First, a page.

The chairman of the Task Force on Accounting for CIRAs stated that the initial position of the exposure draft outlined above was revised early in 1989. The revision recognized the current practice of not reporting such assets if the CIRA cannot dispose of the asset and retain the proceeds.(4) This, of course, will be the case for most common real property but not for common personal property such as furniture. Therefore, most common real property will not be reported on a CIRA balance sheet. Fortunately, this revision requires disclosure under such circumstances.

The primary logic supporting the guide's position regarding the recognition of assets is that the lack of ability to dispose of and use the proceeds derived from these assets indicates a lack of control, which is one of the requirements of the definition of an asset. Such logic can be refuted when one considers the case of capital leases. A lessee cannot sell leased property and use the proceeds of the sale yet the property is recorded as an asset.

The Issue of Measurement

CIRAs that hold title to property as well as control the disposition and proceeds of the property face the problem of determining the value at which the asset should be recorded. The proposed guide relies on the historical cost concept: an asset is recognized at cost to the acquirer, and if no cost exists (as in the case of a non-reciprocal transfer of an asset by the developer to the CIRA), then the fair value of the asset received is used for the cost basis. Naturally, if fair value does not exist, which will be the case in most instances, then the cost to the developer is used. Failing that (for example, the developer's cost is not available), then no asset is recognized.

The guide relies solely on the definition of an asset and the historical cost concept. We believe, however, that the debate over the definition of an asset is misdirected since the perspective of individual owners and the uniqueness of the reporting entity (CIRA) is not properly evaluated. Although this topic has received token recognition, proper attention has never been directed toward the objectives of CIRA financial statements from the users' perspective.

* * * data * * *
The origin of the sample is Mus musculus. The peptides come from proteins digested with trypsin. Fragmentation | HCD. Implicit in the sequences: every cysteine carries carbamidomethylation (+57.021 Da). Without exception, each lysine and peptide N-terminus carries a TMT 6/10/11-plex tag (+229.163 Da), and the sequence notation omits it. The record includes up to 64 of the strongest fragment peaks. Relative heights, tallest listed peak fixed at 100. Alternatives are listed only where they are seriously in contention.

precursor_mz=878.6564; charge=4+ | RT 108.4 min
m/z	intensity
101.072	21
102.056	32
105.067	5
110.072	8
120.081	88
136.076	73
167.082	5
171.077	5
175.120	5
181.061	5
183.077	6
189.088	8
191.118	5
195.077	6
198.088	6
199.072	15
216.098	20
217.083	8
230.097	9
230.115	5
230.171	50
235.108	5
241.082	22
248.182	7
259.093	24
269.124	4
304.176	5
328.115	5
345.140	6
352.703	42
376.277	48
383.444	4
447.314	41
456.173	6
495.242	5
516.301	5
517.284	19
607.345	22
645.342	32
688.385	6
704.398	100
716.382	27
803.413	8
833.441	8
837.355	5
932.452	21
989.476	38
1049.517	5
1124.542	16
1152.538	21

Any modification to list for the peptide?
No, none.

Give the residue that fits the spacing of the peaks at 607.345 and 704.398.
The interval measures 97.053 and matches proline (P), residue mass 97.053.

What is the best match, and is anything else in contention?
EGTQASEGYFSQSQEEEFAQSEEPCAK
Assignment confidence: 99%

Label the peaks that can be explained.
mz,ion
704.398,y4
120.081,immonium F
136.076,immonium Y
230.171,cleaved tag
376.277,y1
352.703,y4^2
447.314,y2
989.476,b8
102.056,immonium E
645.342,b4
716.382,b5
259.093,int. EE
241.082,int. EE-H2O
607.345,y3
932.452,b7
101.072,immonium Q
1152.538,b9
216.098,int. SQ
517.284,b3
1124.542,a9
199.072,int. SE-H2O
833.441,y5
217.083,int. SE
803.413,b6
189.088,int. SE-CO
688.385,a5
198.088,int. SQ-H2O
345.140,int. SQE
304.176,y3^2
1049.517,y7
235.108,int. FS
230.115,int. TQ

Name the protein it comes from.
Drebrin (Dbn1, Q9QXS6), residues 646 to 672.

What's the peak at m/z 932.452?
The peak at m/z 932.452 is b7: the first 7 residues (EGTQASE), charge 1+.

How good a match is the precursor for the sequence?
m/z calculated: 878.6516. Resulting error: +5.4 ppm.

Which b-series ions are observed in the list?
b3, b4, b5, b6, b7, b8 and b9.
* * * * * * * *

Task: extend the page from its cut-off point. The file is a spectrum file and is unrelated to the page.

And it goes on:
Almost 10 years ago, the accounting profession decided that the objectives of business financial statements are different from the objectives of personal financial statements. While the historical cost concept is appropriate for the former, it is not suitable for the latter. Although CIRAs may hold title to common property, the CIRA acts as conduit for its members. Therefore, control remains with the members. This, therefore, is the reason why the definition of an asset is not satisfied even when CIRAs hold title to the property in question. At the same time, there is now an entity that reports to owners in the same way that a business entity does. It appears that the proposed guide has made no attempt to draw from the underlying principles of personal financial statements.

Objectives of Financial Reporting

The argument exists that the accounting profession should address the subject of the objectives of a hybrid entity's financial statements. CIRAs are unique entities because their reporting requirements do not fall entirely under the principles of reporting by business entities nor do they fall entirely under the principles developed for personal financial statements. Objectives of CIRA financial statements have differences as well as similarities with objectives of both business and personal financial statements. The similarities and differences cited below are meant to be illustrative rather than exhaustive.